How, then, did we come to think of the wide array of voluntary activities and donative organizations as belonging to a single common category? The boundaries between the market, the state, the family, and civil society are fluid and varied, depending on both the historical moment and the societal context. Consider, for example, health care in the United States. Jill R. Horwitz offers a fresh view in Chapter 17, “Charitable Nonprofits and the Business of Health Care.” At the beginning of the nineteenth century, medical care in the United States was primarily private, delivered by solo practitioners, with some modest contribution from almshouses, where charitable care was given to the poor (Starr 1982). Over time, health care evolved to a much larger organizational scale and became primarily nonprofit and publicly provided. An unexpected consequence of the Medicare Act of 1964, which extended health care to many more citizens in the United States, was to turn health care into an activity that could be priced. This change drew new for-profit entrants into the field (Scott et al. 2000). Today, health care in the United States is a vast industry, populated by large chains that are primarily nonprofit and private. However, in other advanced industrial nations health care is provided to a greater extent by governments, with a small for-profit presence and a relatively limited nonprofit component.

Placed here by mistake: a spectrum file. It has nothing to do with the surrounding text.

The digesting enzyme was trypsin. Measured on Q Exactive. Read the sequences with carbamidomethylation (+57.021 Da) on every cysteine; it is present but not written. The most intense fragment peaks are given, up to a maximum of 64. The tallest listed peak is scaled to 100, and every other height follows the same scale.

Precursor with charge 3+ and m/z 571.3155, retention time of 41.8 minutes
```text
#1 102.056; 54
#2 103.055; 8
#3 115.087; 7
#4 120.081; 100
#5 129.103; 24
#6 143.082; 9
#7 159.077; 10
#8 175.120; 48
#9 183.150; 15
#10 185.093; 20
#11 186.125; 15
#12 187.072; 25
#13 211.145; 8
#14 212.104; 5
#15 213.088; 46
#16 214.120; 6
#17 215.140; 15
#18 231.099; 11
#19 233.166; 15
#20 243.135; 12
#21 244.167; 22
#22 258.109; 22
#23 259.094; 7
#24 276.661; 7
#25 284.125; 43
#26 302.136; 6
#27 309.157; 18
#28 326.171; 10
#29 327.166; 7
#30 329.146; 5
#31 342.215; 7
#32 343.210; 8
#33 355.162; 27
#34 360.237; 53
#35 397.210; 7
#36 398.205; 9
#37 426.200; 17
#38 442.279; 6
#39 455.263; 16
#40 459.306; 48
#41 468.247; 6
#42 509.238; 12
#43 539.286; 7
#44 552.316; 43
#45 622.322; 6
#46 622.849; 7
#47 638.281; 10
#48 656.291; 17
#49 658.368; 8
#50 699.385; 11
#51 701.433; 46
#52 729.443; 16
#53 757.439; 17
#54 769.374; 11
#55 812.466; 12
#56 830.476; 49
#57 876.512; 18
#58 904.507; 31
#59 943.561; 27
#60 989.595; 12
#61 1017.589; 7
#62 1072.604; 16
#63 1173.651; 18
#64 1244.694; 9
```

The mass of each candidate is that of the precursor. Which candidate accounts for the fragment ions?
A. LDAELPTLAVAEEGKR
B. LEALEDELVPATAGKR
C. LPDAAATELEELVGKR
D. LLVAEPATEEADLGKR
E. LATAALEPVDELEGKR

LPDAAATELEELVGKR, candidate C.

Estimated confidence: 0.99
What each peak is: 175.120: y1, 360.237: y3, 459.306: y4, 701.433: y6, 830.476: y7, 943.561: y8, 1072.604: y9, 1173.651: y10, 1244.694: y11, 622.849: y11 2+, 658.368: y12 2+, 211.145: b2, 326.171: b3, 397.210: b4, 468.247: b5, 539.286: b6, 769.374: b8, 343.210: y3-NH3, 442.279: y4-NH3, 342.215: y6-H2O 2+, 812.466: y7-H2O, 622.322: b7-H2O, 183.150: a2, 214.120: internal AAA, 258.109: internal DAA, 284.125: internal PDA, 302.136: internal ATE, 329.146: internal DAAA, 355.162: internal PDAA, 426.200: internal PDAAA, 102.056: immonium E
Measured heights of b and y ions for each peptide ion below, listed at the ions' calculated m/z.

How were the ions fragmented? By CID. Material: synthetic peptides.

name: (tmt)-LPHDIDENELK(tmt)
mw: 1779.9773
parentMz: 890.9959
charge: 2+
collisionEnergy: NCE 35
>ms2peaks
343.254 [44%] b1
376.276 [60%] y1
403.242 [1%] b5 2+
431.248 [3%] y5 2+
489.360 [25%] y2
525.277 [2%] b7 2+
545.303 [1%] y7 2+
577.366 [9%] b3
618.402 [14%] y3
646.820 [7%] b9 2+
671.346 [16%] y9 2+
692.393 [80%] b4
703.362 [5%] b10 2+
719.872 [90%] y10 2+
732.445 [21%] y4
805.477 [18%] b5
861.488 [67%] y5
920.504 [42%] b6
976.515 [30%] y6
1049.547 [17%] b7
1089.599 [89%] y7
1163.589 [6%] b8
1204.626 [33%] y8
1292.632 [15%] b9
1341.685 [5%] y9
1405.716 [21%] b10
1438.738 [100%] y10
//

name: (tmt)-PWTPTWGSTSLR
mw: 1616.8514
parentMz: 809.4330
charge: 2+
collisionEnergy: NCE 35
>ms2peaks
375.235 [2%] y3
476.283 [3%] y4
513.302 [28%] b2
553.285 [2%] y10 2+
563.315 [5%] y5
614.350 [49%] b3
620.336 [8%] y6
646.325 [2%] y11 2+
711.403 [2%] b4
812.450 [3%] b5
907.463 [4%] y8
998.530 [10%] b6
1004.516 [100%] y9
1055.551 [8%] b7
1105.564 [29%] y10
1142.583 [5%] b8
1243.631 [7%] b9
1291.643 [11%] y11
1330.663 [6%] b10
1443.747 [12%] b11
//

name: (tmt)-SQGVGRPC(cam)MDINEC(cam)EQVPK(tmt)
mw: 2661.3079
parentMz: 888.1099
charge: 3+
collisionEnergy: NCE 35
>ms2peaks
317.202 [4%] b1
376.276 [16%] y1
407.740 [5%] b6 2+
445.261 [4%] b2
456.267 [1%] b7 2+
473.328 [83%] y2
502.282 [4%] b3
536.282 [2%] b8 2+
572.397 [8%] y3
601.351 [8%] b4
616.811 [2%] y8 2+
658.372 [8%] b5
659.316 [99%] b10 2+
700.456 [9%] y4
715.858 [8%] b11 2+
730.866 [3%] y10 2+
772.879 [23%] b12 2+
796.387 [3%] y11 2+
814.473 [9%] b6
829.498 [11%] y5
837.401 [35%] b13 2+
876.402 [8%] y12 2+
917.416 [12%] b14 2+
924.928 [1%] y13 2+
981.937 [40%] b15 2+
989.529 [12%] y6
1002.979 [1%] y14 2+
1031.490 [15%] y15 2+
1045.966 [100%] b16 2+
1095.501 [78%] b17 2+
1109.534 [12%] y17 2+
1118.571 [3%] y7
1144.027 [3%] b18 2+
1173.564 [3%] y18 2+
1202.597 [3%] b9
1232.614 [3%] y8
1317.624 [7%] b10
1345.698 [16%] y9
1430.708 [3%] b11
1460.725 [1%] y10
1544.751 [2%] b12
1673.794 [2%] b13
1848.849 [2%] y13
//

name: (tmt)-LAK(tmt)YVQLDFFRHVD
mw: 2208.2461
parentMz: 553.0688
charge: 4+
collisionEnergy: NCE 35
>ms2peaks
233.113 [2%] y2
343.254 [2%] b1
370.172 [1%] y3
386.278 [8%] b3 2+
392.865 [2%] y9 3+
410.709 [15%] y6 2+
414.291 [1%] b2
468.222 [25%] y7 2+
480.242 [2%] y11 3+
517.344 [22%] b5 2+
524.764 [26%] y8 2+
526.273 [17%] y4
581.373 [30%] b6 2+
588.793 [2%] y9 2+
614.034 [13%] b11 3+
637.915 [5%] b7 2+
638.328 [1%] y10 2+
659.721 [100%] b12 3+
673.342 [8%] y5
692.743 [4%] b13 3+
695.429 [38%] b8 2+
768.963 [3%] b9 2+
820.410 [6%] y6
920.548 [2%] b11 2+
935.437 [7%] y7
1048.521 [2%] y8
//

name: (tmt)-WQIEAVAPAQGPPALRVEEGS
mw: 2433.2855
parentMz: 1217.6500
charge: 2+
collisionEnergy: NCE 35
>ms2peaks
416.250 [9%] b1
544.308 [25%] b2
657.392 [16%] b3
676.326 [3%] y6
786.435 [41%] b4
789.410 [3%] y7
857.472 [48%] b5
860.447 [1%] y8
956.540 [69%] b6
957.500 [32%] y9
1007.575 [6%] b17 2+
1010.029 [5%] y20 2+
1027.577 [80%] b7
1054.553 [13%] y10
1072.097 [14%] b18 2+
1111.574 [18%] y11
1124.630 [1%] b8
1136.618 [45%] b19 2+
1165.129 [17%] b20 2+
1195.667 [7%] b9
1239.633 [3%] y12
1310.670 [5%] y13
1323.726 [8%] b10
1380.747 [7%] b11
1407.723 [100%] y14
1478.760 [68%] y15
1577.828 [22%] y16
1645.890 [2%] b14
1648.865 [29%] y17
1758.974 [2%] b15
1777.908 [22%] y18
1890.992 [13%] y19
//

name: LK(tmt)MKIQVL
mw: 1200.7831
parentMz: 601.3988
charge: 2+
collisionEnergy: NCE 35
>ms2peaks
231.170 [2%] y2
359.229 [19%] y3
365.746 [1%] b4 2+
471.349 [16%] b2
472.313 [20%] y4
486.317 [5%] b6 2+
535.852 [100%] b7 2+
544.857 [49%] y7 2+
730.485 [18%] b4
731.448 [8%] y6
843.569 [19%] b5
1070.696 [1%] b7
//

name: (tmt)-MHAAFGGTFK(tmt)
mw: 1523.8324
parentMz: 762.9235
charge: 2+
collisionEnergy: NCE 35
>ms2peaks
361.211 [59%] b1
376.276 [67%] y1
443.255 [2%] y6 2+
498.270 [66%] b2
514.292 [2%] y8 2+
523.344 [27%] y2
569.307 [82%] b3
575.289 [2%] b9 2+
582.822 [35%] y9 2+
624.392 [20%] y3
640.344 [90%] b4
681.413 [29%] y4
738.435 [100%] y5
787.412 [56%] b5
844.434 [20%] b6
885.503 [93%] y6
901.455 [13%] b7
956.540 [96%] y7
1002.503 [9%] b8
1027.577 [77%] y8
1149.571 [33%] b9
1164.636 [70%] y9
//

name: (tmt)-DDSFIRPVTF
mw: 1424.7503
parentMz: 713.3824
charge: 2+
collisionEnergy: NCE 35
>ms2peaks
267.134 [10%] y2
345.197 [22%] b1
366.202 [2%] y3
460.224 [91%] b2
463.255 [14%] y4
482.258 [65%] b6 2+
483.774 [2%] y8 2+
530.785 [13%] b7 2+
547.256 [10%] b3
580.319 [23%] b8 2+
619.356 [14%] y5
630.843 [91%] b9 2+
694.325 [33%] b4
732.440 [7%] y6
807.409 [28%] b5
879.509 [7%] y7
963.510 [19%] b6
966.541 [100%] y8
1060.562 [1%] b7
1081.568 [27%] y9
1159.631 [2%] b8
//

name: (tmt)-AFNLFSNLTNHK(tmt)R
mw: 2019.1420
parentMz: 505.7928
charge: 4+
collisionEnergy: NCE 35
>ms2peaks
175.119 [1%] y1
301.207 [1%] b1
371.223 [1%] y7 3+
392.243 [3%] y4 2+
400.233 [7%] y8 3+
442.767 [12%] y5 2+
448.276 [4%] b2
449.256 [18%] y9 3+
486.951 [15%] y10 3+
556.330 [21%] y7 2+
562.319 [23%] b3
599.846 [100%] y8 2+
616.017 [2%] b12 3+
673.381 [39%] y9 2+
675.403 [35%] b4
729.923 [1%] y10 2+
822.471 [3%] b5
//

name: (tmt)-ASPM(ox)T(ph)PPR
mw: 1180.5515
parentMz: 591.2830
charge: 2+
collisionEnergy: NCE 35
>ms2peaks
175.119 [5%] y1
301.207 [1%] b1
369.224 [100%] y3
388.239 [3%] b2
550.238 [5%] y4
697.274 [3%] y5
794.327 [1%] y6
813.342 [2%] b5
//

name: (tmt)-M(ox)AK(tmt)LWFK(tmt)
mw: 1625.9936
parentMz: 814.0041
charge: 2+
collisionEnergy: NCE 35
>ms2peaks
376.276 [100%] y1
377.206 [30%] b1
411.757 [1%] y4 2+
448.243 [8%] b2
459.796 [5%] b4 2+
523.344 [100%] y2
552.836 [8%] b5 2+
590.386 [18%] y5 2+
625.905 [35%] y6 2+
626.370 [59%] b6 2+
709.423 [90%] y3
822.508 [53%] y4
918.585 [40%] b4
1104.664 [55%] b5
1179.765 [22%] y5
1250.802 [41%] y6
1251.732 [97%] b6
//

Similarly, if we consider higher education, the current mix of public and private nonprofit universities in the United States (with a small for-profit component) looks very different from the arrangements in other nations, where higher education is largely public. Nevertheless, some of the most prestigious universities and research centers are nonprofits (e.g., McGill in Canada; Cambridge, Oxford, and the London School of Economics in Britain; Bocconi in Italy; Keio in Japan; and the Max Planck Institutes in Germany). In the United States, the costs of attending college are converging across private nonprofit and public state schools and becoming vastly more expensive. Chapter 18, “Education and the Nonprofit Sector,” by Richard Arum and Jacob L. Kepins reviews the many factors that have reshaped the boundaries of educational institutions.